Skip to Main Content

Wasps vs. Hornets

What’s the difference between a wasp and a hornet? Because wasps and hornets are one and the same, it may be hard to tell which flying insect is swarming, but these small details can be used to differentiate one from the other. Here is what you need to know regarding wasps vs. hornets.

Body Size and Colors

Identification depends on the species. The wasp is commonly smaller than hornet species and tends to vary less in color. While wasps appear to have a black and yellow color pattern, hornets are often black, reddish, or brown with white marking variations.

Both wasps and hornets are hairless insects with stingers than allow for multiple attacks, unlike the bee species, which die after a single sting.

The Most Famous Hornets

Asian Giant Hornet AKA The Murder Hornet

asian giant hornet

European Hornet

european hornet

Bald Faced Hornet (actually a yellow jacket, but included for name’s sake)

bald faced hornet

Food Sources

Both wasps and hornets are predatory insects, meaning they prey on other insects for nutrition. A key difference is that wasps also crave sweets, so they will frequently hover around your sugary treats, beverages, and a variety of other foods.


Most wasps and hornets are social insects, meaning they nest in colonies. When wasps are present, you may notice more ground nests that appear as burrows. Some wasp species, such as paper wasps, will build exposed nests above ground. Hornets are more likely to nest above ground under overhangs and in walls, trees, or shrubs.


Wasps and hornets both have aggressive tendencies in some species; however, wasps are more likely to attack when provoked or handled. Hornets, on the other hand, are highly territorial and become defensive of their nesting areas when intruders approach.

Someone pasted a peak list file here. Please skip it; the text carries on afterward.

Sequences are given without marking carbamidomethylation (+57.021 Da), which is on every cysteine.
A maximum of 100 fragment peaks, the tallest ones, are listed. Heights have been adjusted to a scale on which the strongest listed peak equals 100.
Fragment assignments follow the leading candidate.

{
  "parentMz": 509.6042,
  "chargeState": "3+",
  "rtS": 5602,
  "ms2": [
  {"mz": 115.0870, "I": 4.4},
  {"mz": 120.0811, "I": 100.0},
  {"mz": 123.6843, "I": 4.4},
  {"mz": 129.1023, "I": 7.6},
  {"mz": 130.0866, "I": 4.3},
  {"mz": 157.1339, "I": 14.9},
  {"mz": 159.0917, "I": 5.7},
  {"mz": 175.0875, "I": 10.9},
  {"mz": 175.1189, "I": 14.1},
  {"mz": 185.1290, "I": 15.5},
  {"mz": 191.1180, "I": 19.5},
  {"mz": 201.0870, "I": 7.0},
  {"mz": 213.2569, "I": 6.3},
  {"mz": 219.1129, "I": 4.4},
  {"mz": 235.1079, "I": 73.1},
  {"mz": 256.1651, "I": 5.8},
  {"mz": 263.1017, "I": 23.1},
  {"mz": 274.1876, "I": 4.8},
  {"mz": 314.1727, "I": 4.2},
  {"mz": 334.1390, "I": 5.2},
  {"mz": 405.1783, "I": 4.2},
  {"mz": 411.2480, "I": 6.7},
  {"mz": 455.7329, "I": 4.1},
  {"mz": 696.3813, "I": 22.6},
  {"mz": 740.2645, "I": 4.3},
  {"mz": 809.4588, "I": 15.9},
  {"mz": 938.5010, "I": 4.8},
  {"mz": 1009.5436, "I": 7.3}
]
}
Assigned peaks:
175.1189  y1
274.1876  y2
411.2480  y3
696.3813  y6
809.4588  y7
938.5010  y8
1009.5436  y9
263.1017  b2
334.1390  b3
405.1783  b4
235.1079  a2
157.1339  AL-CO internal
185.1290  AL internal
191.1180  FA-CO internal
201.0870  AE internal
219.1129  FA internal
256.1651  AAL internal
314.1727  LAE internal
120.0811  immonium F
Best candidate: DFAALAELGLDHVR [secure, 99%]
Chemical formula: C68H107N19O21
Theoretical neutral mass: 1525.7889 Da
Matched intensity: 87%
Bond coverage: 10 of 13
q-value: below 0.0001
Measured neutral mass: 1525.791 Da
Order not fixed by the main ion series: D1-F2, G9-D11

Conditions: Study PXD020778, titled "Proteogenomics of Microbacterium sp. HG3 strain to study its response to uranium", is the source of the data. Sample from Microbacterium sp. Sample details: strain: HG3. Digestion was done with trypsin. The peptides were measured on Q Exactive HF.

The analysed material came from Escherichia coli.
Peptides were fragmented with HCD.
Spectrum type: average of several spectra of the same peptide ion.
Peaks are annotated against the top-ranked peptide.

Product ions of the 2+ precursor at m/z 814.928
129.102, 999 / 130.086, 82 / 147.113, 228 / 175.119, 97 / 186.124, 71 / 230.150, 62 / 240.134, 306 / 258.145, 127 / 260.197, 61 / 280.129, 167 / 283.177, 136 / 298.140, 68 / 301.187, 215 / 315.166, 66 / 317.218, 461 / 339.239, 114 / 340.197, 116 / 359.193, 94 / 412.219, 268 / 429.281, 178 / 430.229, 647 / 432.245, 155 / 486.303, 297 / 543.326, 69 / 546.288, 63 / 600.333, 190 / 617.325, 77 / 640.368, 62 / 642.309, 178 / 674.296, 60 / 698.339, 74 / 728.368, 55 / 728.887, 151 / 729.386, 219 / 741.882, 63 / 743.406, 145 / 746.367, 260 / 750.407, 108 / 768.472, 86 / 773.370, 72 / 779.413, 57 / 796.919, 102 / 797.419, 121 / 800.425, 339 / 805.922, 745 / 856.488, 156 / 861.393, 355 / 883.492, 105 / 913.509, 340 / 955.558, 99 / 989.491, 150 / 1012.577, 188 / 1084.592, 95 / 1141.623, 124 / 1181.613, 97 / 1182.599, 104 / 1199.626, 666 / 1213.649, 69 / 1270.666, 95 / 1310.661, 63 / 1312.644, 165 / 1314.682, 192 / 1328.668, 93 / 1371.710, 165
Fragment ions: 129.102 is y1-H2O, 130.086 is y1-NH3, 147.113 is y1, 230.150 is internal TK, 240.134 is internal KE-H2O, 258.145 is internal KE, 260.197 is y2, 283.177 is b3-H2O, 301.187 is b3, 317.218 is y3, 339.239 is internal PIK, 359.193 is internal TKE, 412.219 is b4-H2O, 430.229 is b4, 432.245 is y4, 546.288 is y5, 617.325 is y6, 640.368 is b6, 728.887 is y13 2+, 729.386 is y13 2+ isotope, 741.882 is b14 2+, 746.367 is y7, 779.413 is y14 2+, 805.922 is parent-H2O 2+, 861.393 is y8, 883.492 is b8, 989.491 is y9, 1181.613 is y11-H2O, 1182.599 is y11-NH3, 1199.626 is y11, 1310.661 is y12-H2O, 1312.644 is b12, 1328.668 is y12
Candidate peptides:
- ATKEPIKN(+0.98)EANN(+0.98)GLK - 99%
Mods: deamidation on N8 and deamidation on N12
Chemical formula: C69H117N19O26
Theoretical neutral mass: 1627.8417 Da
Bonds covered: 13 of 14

It is important to note that both wasps and hornets are defenders and protect their nests by attacking intruders.

What To Do About Them

Regardless of whether you are dealing with wasps, yellow jackets, or hornets, nest location and removal is the key. Removing the nest in cooler times such as the evening when more are likely to be gathered together will yield quicker results (and oftentimes a safer situation if it is cool enough that they are less active).

After removing the nest, habitat alteration and food source reduction are the focus. This helps mitigate the chances of them relocating on your property or a new batch coming in to stay. Finally, applying protective barriers in likely nesting sites will help keep them out thereafter.

Find out more about different control strategies for different stinging pests here.

Wasp & Hornet Experts

If you are dealing with a wasp or hornet issue or simply don’t want to have to worry about one developing, reach out to the wasp and hornet experts at Rove Pest Control. We have the tools and experience necessary to track down where they are coming from, get rid of what is there, and prevent them from coming back.